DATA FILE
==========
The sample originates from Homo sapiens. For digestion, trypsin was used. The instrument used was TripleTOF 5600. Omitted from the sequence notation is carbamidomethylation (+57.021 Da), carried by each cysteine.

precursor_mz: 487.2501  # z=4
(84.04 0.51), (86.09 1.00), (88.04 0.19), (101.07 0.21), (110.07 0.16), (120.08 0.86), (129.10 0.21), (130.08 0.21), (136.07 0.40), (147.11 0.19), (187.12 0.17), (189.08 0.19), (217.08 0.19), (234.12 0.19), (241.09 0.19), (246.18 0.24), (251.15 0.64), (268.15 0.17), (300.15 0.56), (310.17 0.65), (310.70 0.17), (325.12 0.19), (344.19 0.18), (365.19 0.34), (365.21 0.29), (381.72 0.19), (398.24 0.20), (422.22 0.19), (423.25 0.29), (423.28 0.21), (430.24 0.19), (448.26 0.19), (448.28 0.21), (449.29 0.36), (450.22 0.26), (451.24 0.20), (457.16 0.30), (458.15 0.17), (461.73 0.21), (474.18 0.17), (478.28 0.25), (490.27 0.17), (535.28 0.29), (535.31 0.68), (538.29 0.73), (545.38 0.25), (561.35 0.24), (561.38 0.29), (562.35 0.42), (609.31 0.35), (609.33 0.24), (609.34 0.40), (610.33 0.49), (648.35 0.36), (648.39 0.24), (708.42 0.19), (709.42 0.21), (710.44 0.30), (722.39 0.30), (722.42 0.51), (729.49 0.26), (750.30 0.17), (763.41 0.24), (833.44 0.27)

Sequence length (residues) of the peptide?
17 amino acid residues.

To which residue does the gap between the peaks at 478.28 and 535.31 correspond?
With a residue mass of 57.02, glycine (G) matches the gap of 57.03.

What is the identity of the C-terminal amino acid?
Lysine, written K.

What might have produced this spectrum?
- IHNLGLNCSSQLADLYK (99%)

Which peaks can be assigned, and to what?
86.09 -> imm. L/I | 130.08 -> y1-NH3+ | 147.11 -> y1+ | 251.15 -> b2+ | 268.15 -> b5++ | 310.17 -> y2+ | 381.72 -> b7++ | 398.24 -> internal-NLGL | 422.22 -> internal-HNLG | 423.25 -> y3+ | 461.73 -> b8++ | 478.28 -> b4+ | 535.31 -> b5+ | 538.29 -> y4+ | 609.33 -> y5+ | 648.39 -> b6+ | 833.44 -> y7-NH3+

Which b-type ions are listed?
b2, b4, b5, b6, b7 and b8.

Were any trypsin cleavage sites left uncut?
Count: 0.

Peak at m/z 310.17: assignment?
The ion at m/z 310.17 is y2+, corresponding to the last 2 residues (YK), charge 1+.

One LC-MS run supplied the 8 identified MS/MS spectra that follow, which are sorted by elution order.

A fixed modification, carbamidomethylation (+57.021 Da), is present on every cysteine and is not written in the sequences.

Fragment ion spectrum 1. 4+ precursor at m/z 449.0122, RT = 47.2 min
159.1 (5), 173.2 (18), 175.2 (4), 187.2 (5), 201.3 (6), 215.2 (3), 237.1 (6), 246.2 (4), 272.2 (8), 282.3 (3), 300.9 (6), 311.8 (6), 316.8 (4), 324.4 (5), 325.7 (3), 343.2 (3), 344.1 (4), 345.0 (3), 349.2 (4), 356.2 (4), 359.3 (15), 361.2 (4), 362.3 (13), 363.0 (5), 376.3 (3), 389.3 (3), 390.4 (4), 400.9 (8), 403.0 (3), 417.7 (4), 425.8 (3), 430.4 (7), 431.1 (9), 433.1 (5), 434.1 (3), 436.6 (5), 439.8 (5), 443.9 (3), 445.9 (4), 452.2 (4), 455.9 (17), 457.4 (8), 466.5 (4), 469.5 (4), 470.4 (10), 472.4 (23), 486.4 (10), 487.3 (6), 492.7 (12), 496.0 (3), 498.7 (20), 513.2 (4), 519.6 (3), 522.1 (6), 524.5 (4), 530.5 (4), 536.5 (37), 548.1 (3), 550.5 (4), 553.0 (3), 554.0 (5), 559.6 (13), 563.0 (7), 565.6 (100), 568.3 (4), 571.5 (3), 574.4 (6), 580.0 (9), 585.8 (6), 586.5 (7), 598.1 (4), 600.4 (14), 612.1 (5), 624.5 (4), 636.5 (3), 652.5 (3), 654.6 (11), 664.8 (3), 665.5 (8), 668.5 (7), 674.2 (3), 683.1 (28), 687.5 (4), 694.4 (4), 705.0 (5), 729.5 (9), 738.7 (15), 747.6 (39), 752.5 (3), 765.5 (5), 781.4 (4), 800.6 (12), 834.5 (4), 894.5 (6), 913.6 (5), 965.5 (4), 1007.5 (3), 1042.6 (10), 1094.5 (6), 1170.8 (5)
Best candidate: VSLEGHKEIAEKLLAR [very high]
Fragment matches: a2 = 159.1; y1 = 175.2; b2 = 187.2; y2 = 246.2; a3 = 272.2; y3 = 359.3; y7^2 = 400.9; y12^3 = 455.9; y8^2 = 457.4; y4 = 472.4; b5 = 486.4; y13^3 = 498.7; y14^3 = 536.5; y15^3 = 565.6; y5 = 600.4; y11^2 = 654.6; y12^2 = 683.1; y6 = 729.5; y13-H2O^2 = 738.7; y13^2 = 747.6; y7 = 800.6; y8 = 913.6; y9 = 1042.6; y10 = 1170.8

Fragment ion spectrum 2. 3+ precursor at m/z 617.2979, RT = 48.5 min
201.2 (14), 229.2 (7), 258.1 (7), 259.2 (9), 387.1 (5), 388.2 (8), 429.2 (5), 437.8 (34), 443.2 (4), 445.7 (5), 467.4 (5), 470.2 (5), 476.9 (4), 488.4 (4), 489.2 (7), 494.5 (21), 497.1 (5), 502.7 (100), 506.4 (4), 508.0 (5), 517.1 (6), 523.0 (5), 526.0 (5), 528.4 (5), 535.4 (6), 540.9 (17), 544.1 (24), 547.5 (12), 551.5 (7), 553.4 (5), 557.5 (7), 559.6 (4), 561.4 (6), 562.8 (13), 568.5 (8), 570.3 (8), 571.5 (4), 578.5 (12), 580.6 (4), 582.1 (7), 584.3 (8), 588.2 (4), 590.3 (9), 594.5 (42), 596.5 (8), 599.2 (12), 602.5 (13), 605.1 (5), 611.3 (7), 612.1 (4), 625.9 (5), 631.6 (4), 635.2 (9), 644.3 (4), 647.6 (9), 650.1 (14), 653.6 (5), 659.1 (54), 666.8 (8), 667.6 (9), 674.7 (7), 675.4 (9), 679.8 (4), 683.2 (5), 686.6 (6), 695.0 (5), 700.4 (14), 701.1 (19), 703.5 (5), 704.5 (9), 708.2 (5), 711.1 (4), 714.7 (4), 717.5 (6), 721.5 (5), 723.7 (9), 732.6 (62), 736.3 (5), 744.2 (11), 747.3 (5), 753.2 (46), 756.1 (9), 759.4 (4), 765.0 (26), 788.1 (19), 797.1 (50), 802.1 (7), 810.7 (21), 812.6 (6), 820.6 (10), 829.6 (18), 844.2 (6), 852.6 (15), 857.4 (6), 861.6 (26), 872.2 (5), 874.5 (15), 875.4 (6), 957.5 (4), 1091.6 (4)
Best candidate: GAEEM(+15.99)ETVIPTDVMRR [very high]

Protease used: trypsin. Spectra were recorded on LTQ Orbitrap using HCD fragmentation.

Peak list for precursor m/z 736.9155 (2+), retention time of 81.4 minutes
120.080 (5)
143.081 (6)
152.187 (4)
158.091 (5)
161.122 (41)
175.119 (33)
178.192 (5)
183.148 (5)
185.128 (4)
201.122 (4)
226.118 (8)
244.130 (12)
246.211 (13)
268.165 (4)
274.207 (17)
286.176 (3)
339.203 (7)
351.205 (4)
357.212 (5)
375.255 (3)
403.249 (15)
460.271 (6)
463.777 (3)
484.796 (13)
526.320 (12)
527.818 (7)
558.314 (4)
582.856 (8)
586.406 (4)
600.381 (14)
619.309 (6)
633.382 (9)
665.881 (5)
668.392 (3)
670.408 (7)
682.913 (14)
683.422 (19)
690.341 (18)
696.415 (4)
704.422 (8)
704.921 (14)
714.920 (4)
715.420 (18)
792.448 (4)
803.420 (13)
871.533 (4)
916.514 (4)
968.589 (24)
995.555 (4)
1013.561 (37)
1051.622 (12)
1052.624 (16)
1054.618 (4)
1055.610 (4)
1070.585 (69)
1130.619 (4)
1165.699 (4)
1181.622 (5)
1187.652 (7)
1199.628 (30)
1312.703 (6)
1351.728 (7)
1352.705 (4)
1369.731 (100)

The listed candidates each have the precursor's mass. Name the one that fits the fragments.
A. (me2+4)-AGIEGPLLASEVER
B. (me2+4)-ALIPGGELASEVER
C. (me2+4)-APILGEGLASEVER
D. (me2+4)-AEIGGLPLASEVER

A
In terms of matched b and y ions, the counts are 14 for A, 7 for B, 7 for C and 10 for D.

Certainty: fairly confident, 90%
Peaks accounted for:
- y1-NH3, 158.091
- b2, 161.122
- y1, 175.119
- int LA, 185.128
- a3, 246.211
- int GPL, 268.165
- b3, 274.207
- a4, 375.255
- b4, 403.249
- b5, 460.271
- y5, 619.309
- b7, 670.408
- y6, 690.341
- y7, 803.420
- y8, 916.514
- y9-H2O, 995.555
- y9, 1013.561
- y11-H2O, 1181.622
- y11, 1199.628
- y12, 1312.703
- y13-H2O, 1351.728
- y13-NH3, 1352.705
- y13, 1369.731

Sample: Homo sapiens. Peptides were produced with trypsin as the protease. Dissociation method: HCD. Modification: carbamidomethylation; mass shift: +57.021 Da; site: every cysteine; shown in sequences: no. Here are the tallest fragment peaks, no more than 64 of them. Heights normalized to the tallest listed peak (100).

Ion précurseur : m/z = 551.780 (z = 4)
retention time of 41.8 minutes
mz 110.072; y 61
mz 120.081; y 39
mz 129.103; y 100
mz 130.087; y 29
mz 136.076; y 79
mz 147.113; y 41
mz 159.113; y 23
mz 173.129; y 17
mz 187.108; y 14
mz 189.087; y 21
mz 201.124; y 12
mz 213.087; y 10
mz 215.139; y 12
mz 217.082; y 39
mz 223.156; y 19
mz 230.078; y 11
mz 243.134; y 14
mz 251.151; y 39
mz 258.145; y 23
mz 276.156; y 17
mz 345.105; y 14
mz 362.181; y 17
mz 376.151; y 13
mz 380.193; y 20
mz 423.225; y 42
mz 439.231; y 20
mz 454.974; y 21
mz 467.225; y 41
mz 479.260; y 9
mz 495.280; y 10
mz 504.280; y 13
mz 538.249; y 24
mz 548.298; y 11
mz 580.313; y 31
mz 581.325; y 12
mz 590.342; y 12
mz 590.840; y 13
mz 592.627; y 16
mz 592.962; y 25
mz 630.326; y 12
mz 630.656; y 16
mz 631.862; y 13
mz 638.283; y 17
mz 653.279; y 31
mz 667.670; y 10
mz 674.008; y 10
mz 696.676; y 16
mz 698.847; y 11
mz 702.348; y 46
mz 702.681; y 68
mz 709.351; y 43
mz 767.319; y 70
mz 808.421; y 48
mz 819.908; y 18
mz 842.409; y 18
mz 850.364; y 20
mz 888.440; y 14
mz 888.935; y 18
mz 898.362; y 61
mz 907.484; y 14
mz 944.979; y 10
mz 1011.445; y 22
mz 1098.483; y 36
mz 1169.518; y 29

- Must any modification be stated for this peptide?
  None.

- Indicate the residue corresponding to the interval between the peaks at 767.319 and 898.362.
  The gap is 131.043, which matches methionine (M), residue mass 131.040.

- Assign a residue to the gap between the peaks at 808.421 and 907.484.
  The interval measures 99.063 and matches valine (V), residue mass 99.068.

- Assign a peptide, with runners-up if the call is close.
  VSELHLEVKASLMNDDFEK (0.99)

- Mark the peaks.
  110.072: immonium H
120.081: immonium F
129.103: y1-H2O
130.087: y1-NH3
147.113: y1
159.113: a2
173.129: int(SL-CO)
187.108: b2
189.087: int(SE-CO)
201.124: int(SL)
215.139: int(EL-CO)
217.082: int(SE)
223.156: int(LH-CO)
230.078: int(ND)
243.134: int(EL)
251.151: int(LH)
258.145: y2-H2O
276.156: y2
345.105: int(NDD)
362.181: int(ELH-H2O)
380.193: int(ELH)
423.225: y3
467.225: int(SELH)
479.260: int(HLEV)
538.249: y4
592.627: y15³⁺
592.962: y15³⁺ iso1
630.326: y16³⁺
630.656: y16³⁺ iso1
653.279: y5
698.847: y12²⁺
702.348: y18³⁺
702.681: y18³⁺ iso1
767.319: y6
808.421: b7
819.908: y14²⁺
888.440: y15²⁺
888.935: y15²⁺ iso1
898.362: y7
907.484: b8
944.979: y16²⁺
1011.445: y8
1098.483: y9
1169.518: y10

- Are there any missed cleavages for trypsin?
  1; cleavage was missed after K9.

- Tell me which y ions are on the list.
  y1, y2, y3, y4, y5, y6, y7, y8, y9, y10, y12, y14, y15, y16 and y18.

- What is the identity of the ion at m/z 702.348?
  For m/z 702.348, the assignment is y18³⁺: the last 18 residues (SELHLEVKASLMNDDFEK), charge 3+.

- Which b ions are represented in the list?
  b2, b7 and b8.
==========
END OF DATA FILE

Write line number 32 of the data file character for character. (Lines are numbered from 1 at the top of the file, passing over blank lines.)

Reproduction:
143.081 (6)